A researcher at my institution has written a blog for the Wellcome Trust about the public engagement event we ran from February-May 2014: Magnificent Microbes.
Hints on best practice include:
- Ask questions! Children can get distracted quite easily so the best way to keep their attention is to ask them what they know. This will also prevent you from telling them things that they know already.
- Make your activities as hands-on as possible – really enable your audience to get involved.
- Think about your target audience; can you present the exhibit to both young children and adults? How will you tailor what you say to suit them?
- Make your exhibit relevant. There is no better way to engage your audience, particularly children, than to make them realise how your research affects them personally. For instance, we use the formation of plaque on your teeth as an example of how biofilms are medically important. This allows us to engage with children by asking them how often they brush their teeth and why they think it’s necessary.
- Calculate the quantities of consumables you will need. It doesn’t do any harm to overestimate slightly, but be prepared to be flexible with what you have. In our case we ended up having to ask families to share particular props, as we ran short towards the end of the event.
- Don’t over simplify the exhibit to accommodate children. I was really pleasantly surprised at just how much the kids took away from what we told them.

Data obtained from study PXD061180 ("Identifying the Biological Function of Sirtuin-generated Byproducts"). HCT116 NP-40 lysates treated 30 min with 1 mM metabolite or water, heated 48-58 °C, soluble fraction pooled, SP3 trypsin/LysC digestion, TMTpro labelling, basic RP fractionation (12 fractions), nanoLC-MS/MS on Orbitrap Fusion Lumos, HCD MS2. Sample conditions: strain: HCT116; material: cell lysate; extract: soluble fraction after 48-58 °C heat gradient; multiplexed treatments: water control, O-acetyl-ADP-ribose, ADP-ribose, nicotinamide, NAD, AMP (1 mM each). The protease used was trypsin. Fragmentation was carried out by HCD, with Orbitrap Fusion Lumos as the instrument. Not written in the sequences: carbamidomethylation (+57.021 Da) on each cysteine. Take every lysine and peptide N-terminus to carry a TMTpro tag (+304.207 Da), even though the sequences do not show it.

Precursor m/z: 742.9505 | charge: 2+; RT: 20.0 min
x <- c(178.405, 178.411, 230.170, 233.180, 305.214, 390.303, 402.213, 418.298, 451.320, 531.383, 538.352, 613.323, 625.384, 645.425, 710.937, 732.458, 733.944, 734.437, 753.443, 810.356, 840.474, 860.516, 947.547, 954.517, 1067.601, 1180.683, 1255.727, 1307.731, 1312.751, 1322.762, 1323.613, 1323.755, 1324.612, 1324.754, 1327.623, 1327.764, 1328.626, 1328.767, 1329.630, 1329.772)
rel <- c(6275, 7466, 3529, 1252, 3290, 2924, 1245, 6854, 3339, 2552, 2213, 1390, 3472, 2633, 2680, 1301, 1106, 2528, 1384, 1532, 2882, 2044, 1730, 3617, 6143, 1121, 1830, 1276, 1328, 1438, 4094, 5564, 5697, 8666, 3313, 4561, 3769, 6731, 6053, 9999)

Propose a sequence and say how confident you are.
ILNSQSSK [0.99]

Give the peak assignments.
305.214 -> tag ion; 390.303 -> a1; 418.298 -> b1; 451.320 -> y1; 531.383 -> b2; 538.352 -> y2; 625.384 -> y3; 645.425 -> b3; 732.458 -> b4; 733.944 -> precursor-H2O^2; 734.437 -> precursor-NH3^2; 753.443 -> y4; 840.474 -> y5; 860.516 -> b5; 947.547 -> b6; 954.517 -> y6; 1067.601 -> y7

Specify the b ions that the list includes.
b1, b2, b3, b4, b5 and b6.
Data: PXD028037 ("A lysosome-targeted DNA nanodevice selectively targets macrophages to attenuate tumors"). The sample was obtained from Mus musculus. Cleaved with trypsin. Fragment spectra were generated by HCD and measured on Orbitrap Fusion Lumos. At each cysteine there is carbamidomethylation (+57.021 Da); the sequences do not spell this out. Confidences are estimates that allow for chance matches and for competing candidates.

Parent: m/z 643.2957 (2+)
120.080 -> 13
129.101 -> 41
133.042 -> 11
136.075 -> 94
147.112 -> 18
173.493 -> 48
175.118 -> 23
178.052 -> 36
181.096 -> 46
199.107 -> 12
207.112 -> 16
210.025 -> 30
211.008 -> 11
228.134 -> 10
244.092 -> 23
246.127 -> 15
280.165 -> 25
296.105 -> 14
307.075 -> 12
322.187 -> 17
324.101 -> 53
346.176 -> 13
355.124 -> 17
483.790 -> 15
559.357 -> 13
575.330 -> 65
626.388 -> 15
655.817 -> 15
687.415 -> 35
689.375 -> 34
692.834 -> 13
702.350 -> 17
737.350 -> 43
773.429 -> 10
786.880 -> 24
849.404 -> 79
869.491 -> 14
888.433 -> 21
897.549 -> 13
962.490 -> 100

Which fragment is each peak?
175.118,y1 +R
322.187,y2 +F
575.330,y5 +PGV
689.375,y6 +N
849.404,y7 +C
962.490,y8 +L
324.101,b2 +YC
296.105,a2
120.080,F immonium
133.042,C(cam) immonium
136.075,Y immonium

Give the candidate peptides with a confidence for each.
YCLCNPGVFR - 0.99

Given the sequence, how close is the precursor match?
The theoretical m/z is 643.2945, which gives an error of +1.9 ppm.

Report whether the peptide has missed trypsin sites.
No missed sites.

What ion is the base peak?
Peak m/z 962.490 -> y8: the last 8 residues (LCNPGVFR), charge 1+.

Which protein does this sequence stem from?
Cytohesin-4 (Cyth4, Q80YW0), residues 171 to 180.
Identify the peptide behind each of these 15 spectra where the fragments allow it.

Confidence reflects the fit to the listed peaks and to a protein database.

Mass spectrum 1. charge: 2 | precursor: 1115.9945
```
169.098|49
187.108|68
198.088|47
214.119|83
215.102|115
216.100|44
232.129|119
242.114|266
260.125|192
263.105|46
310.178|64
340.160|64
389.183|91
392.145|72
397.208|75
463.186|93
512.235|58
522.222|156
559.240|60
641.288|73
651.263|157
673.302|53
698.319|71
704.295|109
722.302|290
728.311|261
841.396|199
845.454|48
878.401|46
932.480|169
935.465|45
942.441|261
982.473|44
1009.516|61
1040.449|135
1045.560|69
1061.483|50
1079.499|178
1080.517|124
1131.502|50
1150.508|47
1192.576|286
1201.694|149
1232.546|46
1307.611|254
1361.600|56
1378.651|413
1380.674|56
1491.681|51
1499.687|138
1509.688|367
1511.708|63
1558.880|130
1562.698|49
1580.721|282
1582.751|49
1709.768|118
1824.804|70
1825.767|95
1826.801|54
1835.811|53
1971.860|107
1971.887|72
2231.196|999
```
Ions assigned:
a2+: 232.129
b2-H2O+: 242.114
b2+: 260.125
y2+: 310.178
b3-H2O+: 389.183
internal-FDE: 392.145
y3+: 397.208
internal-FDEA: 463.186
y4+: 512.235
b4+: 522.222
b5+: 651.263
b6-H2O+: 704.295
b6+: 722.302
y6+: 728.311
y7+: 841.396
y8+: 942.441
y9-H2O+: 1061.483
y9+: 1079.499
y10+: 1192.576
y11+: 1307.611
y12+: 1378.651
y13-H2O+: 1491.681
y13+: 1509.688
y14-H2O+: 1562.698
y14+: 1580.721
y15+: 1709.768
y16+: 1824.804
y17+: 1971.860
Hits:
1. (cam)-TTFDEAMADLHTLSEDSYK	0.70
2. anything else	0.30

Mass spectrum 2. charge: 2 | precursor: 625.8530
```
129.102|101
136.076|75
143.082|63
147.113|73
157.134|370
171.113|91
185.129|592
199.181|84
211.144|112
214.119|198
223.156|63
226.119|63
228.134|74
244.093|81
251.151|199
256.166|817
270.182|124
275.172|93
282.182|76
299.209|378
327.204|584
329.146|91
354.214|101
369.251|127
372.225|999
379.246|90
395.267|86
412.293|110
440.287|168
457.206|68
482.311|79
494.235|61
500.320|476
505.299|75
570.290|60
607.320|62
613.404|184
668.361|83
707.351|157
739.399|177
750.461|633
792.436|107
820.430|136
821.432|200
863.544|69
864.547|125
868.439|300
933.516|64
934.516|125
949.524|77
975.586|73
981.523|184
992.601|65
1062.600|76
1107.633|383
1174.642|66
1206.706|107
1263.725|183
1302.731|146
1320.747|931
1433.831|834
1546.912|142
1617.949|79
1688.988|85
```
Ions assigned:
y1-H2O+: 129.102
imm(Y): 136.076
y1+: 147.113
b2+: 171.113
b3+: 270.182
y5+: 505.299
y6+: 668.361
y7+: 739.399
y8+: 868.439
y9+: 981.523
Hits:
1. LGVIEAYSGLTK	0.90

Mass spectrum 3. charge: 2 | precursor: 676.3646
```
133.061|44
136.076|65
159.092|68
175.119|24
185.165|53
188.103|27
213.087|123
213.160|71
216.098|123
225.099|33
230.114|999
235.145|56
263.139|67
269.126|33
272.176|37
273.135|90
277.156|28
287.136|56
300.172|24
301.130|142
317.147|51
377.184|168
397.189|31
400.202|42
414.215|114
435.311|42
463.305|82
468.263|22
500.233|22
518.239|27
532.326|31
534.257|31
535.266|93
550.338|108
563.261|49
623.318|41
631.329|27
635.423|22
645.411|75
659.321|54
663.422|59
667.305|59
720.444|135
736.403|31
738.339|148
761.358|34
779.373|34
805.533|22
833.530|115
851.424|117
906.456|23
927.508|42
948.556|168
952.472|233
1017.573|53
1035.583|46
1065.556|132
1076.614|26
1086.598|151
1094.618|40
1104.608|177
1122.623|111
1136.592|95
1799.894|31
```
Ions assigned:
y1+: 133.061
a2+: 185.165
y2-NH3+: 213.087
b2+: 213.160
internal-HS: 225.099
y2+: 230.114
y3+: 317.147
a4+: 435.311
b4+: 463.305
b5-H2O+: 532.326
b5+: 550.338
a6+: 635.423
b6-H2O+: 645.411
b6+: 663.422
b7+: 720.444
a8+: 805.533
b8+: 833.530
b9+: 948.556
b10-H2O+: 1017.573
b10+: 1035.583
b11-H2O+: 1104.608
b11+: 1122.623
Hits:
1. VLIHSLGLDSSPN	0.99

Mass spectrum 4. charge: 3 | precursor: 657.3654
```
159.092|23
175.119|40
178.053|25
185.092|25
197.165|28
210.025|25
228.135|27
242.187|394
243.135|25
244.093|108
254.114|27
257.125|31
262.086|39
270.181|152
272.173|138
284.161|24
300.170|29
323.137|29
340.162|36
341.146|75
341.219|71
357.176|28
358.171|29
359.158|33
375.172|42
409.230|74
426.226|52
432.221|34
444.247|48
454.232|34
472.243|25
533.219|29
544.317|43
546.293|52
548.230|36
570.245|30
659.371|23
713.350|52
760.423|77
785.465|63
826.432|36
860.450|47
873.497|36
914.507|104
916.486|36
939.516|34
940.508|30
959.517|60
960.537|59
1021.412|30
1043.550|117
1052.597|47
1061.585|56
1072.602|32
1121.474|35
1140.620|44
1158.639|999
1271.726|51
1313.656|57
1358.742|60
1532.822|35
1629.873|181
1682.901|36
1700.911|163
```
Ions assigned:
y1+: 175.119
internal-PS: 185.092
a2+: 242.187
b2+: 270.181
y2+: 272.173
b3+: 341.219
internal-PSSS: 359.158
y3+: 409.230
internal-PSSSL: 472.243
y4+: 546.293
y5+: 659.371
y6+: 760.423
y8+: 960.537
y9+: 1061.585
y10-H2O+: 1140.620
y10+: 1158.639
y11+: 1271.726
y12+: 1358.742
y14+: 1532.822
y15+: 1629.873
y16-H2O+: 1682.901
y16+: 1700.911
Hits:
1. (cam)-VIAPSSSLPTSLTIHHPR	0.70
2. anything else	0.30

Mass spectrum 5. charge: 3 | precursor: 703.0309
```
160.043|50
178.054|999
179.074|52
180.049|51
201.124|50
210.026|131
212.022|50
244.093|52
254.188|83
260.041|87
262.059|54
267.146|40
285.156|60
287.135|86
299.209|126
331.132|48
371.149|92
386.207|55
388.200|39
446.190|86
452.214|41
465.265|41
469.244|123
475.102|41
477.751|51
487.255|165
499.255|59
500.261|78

Instead of merely telling your audience information, think about turning it into a two-way street. It allows your audience to become more involved in the process of learning new information and automatically makes it interactive. There are many different types of questions that you could use depending on what type of information you wish to get back from them.
The two most commonly used ‘types’ of questions are open and closed. I’ll talk a bit more about them now.
Closed questions require a short, simple answer in response, such as yes/no, true/false, or an uncontroversial fact such as “what is your name?” They are good for gauging knowledge levels and confirming understanding – “do you know what a cell is?” “Do all cells have a nucleus?”
Open questions can give longer answers and can involve the answerer’s knowledge, feelings or opinions. They can help you find out more information about the audience’s understanding of a topic, e.g. “what sorts of things do you know about cells?” Open questions often start with ‘what’, ‘why’, ‘how’.
It is, of course, crucially important to listen to the answers to the questions you ask; just because you assume an answer is obvious or easy does not ensure your audience will know it.
If you get a wrong answer do not be discouraging – you can always reward their effort even if the information is incorrect. You could say “that’s a good guess”, “I can see why you might think that”, or “not quite, but you’re on the right track” before following up with another question to help guide them to the right answer.